F. L-P: I don’t think so. It would mean that that labor unions have a maturity level no one perceives today.

Legitimacy of labor unions and representativeness of non-elected employees

BD : But there must be fears or, at least, concerned ?

F. L-P: Yes. Mainly regarding to intrusion of non elected players. An employee raising a point and getting hundreds of likes or comments becomes legitimate. But he’s only legitimate on this given matter. Legitimate but not representative, what is a very new situation.

BD : So the stake is to find the right balance between representative elected people and the “one-shot” representativeness of a  employee on a specific matter, knowing that social dialogue requires continuity and players who last in time ?

F. L-P: That’s it. More, unions have information other employees don’t have on the enterprise strategy. They may be a long discussion between unions and the company in the backstage, on a strategic matter and if an employee comes, stands up and lights a fire because he ignores the ongoing discussion it may be a big problem.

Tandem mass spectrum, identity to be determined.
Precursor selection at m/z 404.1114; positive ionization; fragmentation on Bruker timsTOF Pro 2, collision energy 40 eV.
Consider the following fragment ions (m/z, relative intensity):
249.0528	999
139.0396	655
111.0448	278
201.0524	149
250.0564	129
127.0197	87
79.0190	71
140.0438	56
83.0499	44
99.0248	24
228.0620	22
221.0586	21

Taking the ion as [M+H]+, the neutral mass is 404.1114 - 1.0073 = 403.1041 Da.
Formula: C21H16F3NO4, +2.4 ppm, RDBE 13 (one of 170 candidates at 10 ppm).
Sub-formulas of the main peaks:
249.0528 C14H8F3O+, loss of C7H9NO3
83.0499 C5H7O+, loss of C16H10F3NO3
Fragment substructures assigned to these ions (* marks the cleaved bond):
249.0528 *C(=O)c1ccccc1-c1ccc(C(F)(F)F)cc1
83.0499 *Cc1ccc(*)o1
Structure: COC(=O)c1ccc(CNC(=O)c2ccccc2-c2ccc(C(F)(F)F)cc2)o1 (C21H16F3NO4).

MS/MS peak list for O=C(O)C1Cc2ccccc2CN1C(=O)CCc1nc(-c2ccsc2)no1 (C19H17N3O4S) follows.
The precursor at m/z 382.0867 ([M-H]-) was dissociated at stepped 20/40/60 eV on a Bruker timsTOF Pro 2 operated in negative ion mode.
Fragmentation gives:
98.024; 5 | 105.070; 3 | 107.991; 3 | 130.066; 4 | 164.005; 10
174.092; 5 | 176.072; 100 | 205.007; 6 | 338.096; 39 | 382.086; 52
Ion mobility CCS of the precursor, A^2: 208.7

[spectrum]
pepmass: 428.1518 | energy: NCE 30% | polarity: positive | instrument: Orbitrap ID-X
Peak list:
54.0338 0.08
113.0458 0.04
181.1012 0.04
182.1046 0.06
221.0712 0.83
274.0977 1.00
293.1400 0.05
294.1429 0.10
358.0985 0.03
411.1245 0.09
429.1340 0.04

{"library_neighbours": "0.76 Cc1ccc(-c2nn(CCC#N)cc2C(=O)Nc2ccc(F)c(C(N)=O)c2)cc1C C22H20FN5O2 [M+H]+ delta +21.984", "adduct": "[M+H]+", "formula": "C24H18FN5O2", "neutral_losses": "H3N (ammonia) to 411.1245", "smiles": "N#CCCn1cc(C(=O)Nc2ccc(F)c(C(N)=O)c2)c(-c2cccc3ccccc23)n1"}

BD : But if such a thing happen, isn’t it the proof of poorly transparent unions ? Isn’t it the evidence they don’t do their job and hoard information ?

F. L-P: Not at all. I urge you to ask yourself one question : is a full transparency necessary ? Even desirable ?

Some information is strategic, may impact the price of the company’s stock and can’t be revealed at a given moment. Law forces businesses to share such information with unions because it has an impact on employment but unions can’t share it because of the impact it can have. It’s common sense and, sometimes, required by law.

Social dialogue and businesses must adapt to social media

BD : What are the other perceived risks ?